September 21, 2009

By hand - Agrarianism

i have found a concept of living that i don't completely disagree with ... yet. Something that is kinda appealing in a very back-to-basics way of living. It is called Agrarianism and as of right now (the 1 day that i have been doing research on it) i have found it appealing. Maybe i could find or invent a sort of modern agrarianism that can incorporate that traditional philosophy of working with ones hands, politics and homeschooling with a more modern approach to selective technology, religion, and socializing, being cultured. I wanna take traditional Agrarianism and make it cute. :)

Here are some websites that i have found right now in conjunction to the philosophy of Agrarianism.

Homestead Heritage - i grew up as a homeschooler, every year the Day after Thanksgiving we would go to their Craft and Children's Fair something i always love but never truly considered until now.

This Agrarian Life - this is a blog of an agrarian with a little more Christian spin on things

The New Agrarian - haven't been able to explore this website completely yet.

The Deliberate Agrarian - Another blog that i haven't explored yet

I agree with ...
the living off the grid capabilities
the skills of being able to work with your hands
the Christian aspect of the community
the semi rural lifestyle - i couldn't stand living in some neighborhood where all the houses look the same
the living without over-consumption, advertising overload, materialism

I disagree with ...
(most of these things could be modernized and have a more modern appeal)
the lack of socialism of the children
the lack of technology, even though i believe i could do without a lot of the media we have now.
some of the politics
some of the strict Christian views

This is straight out of the reputable source known as Wikipedia

Agrarianism is a social and political philosophy which stresses the viewpoint that a rural or semi-rural lifestyle, most especially agricultural pursuits such as farming or ranching, leads to a fuller, happier, cleaner, and more sustainable way of life for both individuals and society as a whole.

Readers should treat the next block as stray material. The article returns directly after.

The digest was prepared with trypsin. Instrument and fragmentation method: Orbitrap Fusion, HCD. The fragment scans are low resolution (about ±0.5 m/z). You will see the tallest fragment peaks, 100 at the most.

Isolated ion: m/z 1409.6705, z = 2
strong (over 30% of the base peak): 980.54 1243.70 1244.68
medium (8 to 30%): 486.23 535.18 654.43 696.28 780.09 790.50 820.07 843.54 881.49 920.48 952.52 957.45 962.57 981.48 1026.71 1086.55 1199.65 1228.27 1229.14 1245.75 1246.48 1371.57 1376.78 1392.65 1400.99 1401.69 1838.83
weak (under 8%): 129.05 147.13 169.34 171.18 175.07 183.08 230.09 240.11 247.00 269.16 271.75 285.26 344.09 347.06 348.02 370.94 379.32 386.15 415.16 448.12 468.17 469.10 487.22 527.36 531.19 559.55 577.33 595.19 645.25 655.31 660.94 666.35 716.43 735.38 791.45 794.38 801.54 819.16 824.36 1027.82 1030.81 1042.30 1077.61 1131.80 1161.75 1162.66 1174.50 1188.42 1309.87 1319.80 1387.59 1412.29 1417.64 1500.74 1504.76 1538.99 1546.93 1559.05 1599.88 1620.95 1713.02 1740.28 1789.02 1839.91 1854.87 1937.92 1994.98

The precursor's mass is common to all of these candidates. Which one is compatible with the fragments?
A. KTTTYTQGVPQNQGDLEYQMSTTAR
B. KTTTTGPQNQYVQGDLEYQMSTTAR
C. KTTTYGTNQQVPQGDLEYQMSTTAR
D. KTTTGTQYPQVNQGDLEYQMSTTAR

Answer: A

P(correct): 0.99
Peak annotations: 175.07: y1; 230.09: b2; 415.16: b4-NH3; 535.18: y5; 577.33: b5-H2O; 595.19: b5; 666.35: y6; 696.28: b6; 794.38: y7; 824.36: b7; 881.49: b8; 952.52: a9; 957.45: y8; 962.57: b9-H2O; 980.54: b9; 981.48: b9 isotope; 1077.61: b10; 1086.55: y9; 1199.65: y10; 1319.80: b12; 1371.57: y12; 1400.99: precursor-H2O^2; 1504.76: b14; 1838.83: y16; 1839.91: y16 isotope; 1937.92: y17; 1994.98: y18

In the introduction to his 1969 book Agrarianism in American LiteratureM. Thomas Inge defines agrarianism by the following basic tenets:

  • Cultivation of the soil provides direct contact with nature; through the contact with nature, the agrarian is acquires the virtues of "honor, manliness, self-reliance, courage, moral integrity, and hospitality" and follows the example of God when creating order out of chaos.
  • The farmer "has a sense of identity, a sense of historical and religious tradition, a feeling of belonging to a concrete family, place, and region, which are psychologically and culturally beneficial." The harmony of this life checks the encroachments of a fragmented, alienated modern society that has grown to inhuman scale.
  • In contrast, farming offers more independence and self-sufficiency. It has a solid, stable position in the world order. But urban life,capitalism, and technology destroy independence and dignity while fostering vice and weakness. The agricultural community can provide checks and balances against the imbalances of modern society by its fellowship of labor and cooperation with other agrarians, while obeying the rhythms of nature.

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